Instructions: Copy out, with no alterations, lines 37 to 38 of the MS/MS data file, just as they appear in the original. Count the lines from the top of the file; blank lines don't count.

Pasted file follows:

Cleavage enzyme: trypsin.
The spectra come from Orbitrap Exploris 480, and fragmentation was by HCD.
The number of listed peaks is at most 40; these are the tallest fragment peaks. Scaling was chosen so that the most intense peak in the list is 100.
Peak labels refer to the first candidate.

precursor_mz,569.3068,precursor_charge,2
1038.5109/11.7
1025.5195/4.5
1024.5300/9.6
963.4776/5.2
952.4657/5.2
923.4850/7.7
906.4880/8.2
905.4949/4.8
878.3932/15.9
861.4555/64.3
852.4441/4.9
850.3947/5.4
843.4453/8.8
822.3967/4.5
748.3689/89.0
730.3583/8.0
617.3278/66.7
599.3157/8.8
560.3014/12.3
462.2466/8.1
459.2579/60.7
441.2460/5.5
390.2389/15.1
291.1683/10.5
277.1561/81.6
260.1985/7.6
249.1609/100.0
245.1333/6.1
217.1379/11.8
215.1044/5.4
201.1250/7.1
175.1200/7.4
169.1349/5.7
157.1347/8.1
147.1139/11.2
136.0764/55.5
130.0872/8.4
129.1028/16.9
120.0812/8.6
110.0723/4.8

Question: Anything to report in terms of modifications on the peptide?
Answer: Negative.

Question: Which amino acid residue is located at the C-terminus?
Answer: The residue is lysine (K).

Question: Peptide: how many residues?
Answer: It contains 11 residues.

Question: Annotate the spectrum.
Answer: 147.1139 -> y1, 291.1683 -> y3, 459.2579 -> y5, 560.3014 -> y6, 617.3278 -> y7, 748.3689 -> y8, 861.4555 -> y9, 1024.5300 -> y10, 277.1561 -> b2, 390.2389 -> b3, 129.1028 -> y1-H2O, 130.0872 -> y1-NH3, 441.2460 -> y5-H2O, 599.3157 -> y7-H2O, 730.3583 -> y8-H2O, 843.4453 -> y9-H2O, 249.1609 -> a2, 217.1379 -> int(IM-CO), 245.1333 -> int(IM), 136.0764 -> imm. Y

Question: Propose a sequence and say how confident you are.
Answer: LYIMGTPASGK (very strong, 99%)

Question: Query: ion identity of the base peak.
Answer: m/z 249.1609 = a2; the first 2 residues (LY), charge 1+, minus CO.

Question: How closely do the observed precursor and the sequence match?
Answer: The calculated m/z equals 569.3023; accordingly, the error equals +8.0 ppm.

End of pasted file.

175.1200/7.4
169.1349/5.7